In much patience - In the patient endurance of afflictions of all kinds. Some of his trials he proceeds to enumerate. The idea is, that a minister of God, in order to do good and to commend his ministry, should set an example of patience. He preaches this as a duty to others; and if, when he is poor, persecuted, oppressed, calumniated, or imprisoned, he should complain, or be insubmissive, the consequence would be that he would do little good by all his preaching. And no one can doubt, that God often places his ministers in circumstances of special trial, among other reasons, in order that they may illustrate their own precepts by their example, and show to their people with what temper and spirit they may and ought to suffer. Ministers often do a great deal more good by their example in suffering than they do in their preaching. It is easy to preach to others; it is not so easy to manifest just the right spirit in time of persecution and trial. People too can resist preaching, but they cannot resist the effect and power of a good example in times of suffering. In regard to the manner in which Paul says that the ministry may commend itself, it may be observed, that he groups several things together; or mentions several classes of influences or means. In this and the next verse he refers to various kinds of afflictions. In the following verses he groups several things together, pertaining to a holy life, and a pure conversation.

    In afflictions - In all our afflictions; referring to all the afflictions and trials which they were called to bear. The following words, in the manner of a climax, specify more particularly the kinds of trials which they were called to endure.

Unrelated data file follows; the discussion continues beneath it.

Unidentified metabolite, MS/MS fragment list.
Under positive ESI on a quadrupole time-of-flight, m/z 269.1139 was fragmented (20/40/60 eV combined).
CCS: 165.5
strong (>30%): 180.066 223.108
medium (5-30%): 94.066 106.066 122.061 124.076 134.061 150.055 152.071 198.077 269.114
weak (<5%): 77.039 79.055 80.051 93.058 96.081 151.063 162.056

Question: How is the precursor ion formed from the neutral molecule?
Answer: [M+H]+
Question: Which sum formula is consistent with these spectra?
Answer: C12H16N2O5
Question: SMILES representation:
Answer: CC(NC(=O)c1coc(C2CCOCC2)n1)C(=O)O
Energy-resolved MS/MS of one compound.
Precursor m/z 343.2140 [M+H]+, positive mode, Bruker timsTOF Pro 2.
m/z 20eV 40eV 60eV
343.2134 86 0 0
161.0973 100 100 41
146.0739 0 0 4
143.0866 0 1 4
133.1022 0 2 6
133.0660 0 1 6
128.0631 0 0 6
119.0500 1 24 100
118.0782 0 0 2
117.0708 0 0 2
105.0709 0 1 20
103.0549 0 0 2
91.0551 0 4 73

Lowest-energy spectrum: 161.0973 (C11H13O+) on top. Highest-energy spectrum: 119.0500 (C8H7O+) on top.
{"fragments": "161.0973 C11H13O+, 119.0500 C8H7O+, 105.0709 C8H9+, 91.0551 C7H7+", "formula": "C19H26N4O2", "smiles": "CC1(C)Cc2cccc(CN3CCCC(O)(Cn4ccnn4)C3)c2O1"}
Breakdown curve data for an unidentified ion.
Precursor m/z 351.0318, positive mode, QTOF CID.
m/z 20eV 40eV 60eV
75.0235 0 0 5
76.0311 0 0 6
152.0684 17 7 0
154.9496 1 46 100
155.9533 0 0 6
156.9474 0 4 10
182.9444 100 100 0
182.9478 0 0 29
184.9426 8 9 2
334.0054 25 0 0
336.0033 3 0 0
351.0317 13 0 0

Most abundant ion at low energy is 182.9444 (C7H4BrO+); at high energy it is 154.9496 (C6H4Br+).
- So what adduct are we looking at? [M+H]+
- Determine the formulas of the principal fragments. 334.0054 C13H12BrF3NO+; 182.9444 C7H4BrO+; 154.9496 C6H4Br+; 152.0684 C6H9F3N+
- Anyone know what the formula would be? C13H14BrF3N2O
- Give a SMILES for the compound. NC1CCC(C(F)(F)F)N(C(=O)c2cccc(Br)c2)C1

In necessities - This is a stronger term than afflictions, and denotes the distress which arose from want. He everywhere endured adversity. It denotes unavoidable distress and calamity.

    In distresses - The word used here (στενοχωρία stenochōria) denotes properly straitness of place, lack of room; then straits, distress, anguish. It is a stronger word than either of those which he had before used. See it explained in the notes on Romans 2:9. Paul means that in all these circumstances he had evinced patience, and had endeavored to act as became a minister of God.

    Wesley's Notes on 2 Corinthians 6:4

    6:4 But approving ourselves as the ministers of God - Such as his ministers ought to be. In much patience - Shown, In afflictions, necessities, distresses - All which are general terms. In stripes, imprisonments, tumults - Which are particular sorts of affliction, necessity, distress In labours, watchings, fastings - Voluntarily endured. All these are expressed in the plural number, to denote a variety of them. In afflictions, several ways to escape may appear, though none without difficulty in necessities, one only, and that a difficult one; in distresses, none at all appears.